When Should You Seek Urgent or Emergency Care for a Bug Bite?
With summer in full swing, there is no shortage of insects buzzing around. While most of these are just a nuisance, some of them can be dangerous. Certain insect bites and stings can lead to serious complications, allergic reactions, and even death if not treated properly.
Fortunately, most insect bites and stings can be treated at home. However, not all of them can. Those living in areas where insects are common should learn to spot the signs of different types of bites and the symptoms they can cause. Doing so will help you decide if the bite can be treated at home, in an urgent care clinic, or if an emergency room visit is necessary.
Different Types of Bites and Stings
There are countless insects that can bite or sting. However, almost all of these are non-threatening and will quickly clear on their own with the only symptom being some minor itching. However, there are a few types that can be dangerous to humans. These are a few of the most common insect bites and stings that you should be aware of:
- Bees: While bees are great for pollinating, their sting can be painful. For those who are allergic to it, it can be deadly. Their sting won’t be missed when it happens. Typically, it will be followed by a painful, red, swollen bite. However, those with an allergy may experience trouble breathing, swelling of the mouth or throat, hives, nausea, and severe itching.
- Mosquitos: Almost everyone has been bitten by a mosquito. These pesky bloodsuckers are a nuisance in almost every part of the country. While the mass majority of mosquito bites are harmless, the insect is a carrier for dangerous diseases like West Nile Virus and Zika. Anyone bitten by a mosquito who then experiences nausea, fever, swollen lymph nodes, a rash, or a prolonged headache should visit the emergency room.
- Spiders: While a spider bite is more dangerous than a mosquito bite, most species won’t actually bite humans. Of those that do, only the black widow and brown recluse are prevalent in the United States. A black widow, which bears a distinct red hourglass on its black body can cause blood pressure spikes and seizures that require emergency treatment. Meanwhile, the brown recluse’s bite mainly affects the skin. It looks like a red bullseye before turning black and blistering. A bite by either type of spider requires emergency care. Otherwise, unless a spider bite is followed by fever, chills, or nausea, it is likely harmless. Just don’t expect any superpowers from it.
- Ticks: A tick bite is different from most other insects because it actually attaches itself into the skin. While the bite itself isn’t dangerous, ticks carry Lyme disease and Rocky Mountain spotted fever. If a rash, fever, or muscle aches follow a tick bite, you should seek medical care. Even if these symptoms don’t appear, checking in after a tick bite isn’t a bad idea. If you can’t easily get the tick out on your own, you should also seek care since only removing part of the insect can cause more problems.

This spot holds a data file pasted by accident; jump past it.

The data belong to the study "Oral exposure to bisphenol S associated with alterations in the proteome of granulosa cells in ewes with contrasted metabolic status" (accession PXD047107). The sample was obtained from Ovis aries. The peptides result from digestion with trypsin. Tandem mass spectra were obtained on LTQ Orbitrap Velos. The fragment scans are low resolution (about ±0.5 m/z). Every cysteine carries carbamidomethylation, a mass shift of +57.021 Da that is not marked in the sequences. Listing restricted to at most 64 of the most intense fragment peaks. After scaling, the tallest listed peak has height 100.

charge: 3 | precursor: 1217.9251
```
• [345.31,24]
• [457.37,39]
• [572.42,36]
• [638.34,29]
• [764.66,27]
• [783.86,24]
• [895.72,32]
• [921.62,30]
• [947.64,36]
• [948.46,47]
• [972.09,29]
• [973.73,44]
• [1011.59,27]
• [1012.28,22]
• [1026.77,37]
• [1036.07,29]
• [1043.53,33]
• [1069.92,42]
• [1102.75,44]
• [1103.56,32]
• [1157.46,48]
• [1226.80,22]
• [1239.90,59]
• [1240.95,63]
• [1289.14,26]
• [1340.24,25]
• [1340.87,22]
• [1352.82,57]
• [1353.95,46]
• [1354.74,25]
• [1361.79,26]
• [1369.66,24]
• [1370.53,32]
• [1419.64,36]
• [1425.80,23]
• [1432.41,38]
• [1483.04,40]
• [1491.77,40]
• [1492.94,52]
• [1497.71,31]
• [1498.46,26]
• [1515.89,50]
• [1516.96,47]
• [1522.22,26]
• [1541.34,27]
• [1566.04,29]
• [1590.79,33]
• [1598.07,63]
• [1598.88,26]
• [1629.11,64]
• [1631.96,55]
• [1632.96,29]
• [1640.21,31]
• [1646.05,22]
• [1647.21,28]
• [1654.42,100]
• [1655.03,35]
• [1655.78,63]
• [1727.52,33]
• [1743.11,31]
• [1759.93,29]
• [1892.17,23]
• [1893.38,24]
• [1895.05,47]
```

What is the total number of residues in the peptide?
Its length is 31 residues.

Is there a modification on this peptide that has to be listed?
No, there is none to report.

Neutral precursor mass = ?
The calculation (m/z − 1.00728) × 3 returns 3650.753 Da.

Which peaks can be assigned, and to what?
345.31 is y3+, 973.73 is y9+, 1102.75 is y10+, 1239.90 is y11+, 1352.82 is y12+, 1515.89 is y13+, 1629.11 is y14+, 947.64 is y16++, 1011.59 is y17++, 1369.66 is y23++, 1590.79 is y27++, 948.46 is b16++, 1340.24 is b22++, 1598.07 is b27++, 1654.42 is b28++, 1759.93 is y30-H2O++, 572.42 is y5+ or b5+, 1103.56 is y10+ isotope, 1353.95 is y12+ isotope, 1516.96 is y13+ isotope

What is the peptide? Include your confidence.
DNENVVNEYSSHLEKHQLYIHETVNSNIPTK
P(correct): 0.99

- Fire ants: Ant bites are some of the most painful in the insect world. Fire ants specifically carry a toxin that leaves behind red, blistering marks. They also tend to latch on to a victim and bite several times. While one sting isn’t a big deal, a cluster of bites in a short time allows the toxin to build up. This can lead to allergic reaction symptoms like difficulty breathing, dizziness, and hives.
How to Treat Insect Bites at Home
Anyone bit or stung by an insect who doesn’t experience symptoms of an allergic reaction or one of the other conditions discussed above can likely treat it at home. The first step should be to get inside and away from the source of the bite.
Then, you should gently wash the bite with warm soapy water. You can apply an ice pack or cold compress to the area to help prevent and reduce swelling from the bite. Over the counter medications like ibuprofen or acetaminophen (Tylenol) can help with pain. An antihistamine like Benadryl may help relieve itching at the site. However, it should not be used as a replacement for emergency care if allergy symptoms arise.
When to Seek Emergency Care
Insect bites that lead to an allergic reaction or dangerous illness aren’t something to mess around with. If you are stung or bit and experience hives, difficulty breathing, nausea/vomiting, dizziness, or swelling around the face, you should seek care at the emergency room. These may be signs of a severe reaction known as anaphylaxis that can cause death if not treated.
Meanwhile, anyone exhibiting symptoms from a disease carried by one of the insects above should consider visiting the emergency room. Most of those conditions can be treated with antibiotics if they are caught early.
When to Seek Urgent Care
Should you get stung by an insect this summer, Velocity Urgent Care is here to help. For any bite that you don’t feel comfortable treating at home but isn’t an allergic reaction, urgent care is the perfect solution. Our team of knowledgeable and board-certified practitioners can evaluate the bite and provide prescriptions for pain and itch relief, decreasing swelling, and preventing complications.
With 14 convenient locations across Virginia, we’re ready to provide high-quality care on your schedule. You can book an appointment online ahead of time or walk in and be seen by our friendly staff at any time. We are the exclusive in-network provider for several local insurance plans meaning you can be seen for the cost of your co-pay and deductible. All Velocity Urgent Care locations also accept Medicare, Medicaid, and Tricare.